Related Stories

New way to prevent unfavorable intestinal microbiota

October 25, 2017
The trillions of microbes living in a mammal's intestine play an important role in the host's metabolism and immunity. The composition of microbiota is maintained by antimicrobial proteins secreted from intestinal cells. ...

Changes in gut microbiota after unhealthy diet may protect from metabolic disease

March 17, 2017
An unhealthy diet changes the composition of the gut flora and it is generally assumed that this maladaptation called "dysbiosis" triggers disease. A study by Matteo Serino and his colleagues at the Université Paul Sabatier ...

'Ridiculously healthy' elderly have the same gut microbiome as healthy 30 year-olds

October 11, 2017
In one of the largest microbiota studies conducted in humans, researchers at Western University, Lawson Health Research Institute and Tianyi Health Science Institute in Zhenjiang, Jiangsu, China have shown a potential link ...

Gut bacteria may play a role in Alzheimer's disease

February 10, 2017
New research from Lund University in Sweden has shown that intestinal bacteria can accelerate the development of Alzheimer's disease. According to the researchers behind the study, the results open up the door to new opportunities ...

Gut microbes contribute to age-associated inflammation, mouse study finds

April 12, 2017
Inflammation increases with age and is a strong risk factor for death in the elderly, but the underlying cause has not been clear. A study published April 12 in Cell Host & Microbe reveals that gut microbes are one of the ...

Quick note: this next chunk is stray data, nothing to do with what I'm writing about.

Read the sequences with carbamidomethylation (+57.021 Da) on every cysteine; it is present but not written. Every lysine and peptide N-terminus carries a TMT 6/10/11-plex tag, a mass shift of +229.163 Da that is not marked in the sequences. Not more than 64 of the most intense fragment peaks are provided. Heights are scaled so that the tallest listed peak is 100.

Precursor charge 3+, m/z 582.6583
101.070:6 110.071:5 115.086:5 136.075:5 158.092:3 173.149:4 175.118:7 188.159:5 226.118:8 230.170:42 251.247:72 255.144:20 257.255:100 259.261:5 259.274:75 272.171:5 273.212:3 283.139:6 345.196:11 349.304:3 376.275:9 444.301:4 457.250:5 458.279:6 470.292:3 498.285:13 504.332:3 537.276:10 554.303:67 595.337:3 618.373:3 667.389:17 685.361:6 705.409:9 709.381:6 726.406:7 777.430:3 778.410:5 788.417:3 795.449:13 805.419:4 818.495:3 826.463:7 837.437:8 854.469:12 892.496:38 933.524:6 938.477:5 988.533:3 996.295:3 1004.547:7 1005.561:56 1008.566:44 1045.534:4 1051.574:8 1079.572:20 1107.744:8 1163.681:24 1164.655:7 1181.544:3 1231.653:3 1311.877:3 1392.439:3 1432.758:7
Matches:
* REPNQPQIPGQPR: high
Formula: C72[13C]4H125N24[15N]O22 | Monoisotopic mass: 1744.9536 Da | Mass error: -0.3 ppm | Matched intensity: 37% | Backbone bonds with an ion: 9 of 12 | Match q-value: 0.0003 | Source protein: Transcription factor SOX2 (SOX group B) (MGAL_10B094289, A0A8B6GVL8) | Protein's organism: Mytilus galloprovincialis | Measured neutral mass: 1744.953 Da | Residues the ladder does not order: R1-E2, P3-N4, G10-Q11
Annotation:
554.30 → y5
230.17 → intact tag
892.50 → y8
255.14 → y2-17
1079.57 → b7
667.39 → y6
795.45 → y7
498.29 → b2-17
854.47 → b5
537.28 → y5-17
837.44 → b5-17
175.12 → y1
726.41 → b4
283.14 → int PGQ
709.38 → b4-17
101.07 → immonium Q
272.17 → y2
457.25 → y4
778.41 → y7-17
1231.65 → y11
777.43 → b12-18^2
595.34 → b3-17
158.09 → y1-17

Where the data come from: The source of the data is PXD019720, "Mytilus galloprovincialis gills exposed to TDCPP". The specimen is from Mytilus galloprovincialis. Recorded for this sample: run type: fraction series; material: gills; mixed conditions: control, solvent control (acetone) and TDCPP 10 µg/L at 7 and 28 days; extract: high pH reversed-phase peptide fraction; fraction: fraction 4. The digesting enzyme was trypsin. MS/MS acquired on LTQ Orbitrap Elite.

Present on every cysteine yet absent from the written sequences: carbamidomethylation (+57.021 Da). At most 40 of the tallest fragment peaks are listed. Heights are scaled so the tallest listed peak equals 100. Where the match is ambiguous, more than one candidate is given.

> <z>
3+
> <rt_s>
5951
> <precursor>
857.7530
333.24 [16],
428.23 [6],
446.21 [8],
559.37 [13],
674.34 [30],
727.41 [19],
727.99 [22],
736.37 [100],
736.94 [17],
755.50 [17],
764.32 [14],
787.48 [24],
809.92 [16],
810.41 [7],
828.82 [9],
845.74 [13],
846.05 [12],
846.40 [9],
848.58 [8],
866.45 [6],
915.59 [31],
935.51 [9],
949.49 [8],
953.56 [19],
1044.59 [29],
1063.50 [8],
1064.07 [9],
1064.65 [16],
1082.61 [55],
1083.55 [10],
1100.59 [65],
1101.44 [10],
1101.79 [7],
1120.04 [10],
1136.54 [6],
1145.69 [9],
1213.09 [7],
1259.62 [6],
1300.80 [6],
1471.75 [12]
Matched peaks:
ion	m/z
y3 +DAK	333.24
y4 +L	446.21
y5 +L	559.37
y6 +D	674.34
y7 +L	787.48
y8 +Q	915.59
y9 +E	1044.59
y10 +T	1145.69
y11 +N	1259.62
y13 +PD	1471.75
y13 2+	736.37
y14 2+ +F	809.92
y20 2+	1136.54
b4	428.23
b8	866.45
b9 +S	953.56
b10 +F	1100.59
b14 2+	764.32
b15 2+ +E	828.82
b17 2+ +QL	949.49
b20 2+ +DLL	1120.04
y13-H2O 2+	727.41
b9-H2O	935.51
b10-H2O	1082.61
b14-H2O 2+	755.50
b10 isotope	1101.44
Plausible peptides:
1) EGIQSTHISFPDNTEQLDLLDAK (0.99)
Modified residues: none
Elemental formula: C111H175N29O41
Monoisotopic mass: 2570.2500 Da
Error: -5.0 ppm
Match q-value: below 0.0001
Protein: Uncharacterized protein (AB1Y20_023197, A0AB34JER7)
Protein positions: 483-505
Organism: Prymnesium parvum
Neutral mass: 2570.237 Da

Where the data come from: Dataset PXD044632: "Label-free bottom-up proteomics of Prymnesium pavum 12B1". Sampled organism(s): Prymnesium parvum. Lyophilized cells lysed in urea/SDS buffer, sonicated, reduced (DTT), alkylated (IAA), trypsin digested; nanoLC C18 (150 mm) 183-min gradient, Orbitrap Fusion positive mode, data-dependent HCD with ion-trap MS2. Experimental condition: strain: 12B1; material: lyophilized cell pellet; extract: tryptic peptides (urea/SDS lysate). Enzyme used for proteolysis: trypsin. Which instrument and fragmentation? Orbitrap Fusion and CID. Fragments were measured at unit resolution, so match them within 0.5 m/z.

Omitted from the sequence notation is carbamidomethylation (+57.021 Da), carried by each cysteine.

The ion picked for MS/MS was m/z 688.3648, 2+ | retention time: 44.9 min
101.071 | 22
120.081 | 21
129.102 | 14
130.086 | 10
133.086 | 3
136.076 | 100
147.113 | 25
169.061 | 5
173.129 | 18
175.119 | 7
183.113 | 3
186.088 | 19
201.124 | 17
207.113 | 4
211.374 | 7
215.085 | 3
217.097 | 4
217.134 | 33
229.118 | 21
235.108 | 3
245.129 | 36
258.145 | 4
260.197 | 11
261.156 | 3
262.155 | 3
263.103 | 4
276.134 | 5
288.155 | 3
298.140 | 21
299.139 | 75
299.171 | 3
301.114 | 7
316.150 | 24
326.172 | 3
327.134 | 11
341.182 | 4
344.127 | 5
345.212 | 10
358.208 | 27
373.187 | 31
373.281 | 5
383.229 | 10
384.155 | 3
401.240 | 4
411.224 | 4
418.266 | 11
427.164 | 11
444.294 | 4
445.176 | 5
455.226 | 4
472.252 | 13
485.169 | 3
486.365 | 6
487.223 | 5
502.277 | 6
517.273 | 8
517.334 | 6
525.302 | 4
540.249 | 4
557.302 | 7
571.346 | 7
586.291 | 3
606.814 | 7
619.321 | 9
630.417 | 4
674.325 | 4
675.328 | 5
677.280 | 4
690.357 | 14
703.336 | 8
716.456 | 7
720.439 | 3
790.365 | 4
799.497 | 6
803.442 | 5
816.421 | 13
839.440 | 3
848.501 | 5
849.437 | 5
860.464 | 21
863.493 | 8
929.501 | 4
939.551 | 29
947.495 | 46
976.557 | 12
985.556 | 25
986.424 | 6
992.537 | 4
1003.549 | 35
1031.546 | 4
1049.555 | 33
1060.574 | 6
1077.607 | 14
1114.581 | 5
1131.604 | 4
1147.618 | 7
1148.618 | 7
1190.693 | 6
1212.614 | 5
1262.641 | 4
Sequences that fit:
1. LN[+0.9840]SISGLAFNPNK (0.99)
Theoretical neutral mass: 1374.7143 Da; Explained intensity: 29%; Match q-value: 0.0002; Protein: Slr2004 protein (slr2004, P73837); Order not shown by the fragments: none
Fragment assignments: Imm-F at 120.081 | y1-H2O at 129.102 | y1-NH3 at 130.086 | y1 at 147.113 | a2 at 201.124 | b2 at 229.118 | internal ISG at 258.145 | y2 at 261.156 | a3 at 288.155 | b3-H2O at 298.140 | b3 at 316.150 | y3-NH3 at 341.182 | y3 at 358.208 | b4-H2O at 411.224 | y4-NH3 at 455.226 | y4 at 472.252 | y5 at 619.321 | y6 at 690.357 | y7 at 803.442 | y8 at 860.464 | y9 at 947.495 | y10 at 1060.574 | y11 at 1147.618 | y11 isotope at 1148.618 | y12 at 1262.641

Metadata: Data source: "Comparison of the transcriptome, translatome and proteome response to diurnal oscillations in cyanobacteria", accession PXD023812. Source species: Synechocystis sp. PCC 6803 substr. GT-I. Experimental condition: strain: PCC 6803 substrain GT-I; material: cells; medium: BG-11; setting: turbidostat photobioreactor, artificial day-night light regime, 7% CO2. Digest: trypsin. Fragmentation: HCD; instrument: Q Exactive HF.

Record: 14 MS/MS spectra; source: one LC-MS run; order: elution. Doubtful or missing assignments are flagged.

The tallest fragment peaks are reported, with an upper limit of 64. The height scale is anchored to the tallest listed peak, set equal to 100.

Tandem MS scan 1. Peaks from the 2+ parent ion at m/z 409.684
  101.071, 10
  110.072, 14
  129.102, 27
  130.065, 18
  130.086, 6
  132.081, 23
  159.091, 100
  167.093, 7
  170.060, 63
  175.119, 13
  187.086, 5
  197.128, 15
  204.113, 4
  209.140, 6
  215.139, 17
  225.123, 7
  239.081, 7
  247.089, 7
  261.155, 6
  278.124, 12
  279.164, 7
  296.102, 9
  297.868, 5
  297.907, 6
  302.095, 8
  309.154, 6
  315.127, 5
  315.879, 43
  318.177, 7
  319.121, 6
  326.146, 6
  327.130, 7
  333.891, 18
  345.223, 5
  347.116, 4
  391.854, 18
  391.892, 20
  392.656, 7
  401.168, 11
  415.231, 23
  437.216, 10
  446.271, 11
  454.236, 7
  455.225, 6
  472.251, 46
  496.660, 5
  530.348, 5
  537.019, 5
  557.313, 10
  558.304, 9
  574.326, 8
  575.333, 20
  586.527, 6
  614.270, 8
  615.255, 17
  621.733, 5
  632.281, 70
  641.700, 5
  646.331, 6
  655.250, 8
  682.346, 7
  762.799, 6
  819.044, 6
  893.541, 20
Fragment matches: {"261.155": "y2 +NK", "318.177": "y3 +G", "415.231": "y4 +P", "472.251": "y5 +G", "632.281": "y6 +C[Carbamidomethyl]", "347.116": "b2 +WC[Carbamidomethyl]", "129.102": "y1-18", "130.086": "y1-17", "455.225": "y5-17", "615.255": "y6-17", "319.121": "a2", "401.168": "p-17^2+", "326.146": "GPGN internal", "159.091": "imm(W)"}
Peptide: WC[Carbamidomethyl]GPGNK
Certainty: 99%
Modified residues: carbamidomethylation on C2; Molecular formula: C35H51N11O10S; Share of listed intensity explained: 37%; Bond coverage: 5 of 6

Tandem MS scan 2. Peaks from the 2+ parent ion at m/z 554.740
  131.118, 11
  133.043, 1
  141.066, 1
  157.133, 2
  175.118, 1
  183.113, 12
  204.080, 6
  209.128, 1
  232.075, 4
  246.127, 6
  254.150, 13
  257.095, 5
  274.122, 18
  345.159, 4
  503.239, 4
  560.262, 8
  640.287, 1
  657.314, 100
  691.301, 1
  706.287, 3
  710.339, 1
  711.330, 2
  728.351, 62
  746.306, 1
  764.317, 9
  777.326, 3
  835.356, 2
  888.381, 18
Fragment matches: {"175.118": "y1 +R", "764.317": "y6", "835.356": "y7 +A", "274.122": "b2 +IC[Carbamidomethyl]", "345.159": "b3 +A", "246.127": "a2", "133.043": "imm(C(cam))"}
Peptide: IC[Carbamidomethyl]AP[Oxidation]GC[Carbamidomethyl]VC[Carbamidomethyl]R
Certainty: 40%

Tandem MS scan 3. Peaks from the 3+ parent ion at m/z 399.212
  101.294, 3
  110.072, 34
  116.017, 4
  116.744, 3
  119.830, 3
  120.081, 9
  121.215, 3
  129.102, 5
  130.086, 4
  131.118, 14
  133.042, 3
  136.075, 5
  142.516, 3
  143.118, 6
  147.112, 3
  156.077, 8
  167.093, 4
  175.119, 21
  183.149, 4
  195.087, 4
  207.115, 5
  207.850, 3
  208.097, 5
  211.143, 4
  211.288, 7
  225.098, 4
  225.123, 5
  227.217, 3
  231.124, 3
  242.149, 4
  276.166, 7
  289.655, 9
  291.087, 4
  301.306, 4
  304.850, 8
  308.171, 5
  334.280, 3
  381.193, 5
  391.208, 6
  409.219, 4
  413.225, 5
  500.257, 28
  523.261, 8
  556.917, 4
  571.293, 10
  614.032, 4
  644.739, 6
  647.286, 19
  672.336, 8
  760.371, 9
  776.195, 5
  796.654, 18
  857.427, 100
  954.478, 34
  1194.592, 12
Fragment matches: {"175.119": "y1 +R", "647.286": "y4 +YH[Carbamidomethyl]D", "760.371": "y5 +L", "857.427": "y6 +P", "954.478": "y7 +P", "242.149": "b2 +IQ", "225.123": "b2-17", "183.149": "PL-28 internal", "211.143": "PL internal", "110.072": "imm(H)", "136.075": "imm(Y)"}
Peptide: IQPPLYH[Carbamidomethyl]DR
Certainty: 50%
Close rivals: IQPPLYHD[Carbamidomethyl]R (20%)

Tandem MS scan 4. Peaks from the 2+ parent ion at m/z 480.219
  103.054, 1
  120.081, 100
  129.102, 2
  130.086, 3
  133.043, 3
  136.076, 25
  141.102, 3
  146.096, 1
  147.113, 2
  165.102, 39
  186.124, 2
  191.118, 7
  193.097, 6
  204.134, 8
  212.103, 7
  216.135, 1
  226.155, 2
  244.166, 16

How our gut bacteria affect cancer risk and response to treatment

May 11, 2017
The trillions of bacteria living in our gut (called the gut microbiota) can help determine our risk of cancer, as well as how we might respond to cancer treatment.

Recommended for you

First clues to the causes of multiple sclerosis

May 16, 2018
Multiple sclerosis, which affects one in 1,000 people, is frequently characterised by relapses associated with variable functional impairments including among others vision problems, impairment of locomotor functions or difficulties ...

A high-fiber diet protects mice against the flu virus

May 15, 2018
Dietary fiber increases survival in influenza-infected mice by setting the immune system at a healthy level of responsiveness, according to a preclinical study published May 15th in the journal Immunity. A high-fiber diet ...

Study finds that different diseases elicit distinct sets of exhausted T cells

May 15, 2018
The battle between the human immune system and long-term, persisting infections and other chronic diseases such as cancer results in a prolonged stalemate. Over time battle-weary T cells become exhausted, giving germs or ...

Study shows yogurt may dampen chronic inflammation linked to multiple diseases

May 14, 2018
Inflammation can be good. It's part of the body's innate immune system, our first line of defense against illness and injury.

Beyond killing tuberculosis: How can we tolerate an infection without eliminating a pathogen?

May 11, 2018
Historically, our view of host defense against infection was that we must eliminate pathogens to eradicate disease. However, this perspective has recently been challenged as scientists have taken a lesson from plant biologists ...

Human MAIT cells sense the metabolic state of enteric bacteria

May 9, 2018
A little-explored group of immune cells plays an important role in the regulation of intestinal bacteria. Changing metabolic states of the microbes have an effect on defense cells at different stages of alert or rest, as ...

0 comments

Please sign in to add a comment. Registration is free, and takes less than a minute. Read more

Click here to reset your password.
Sign in to get notified via email when new comments are made.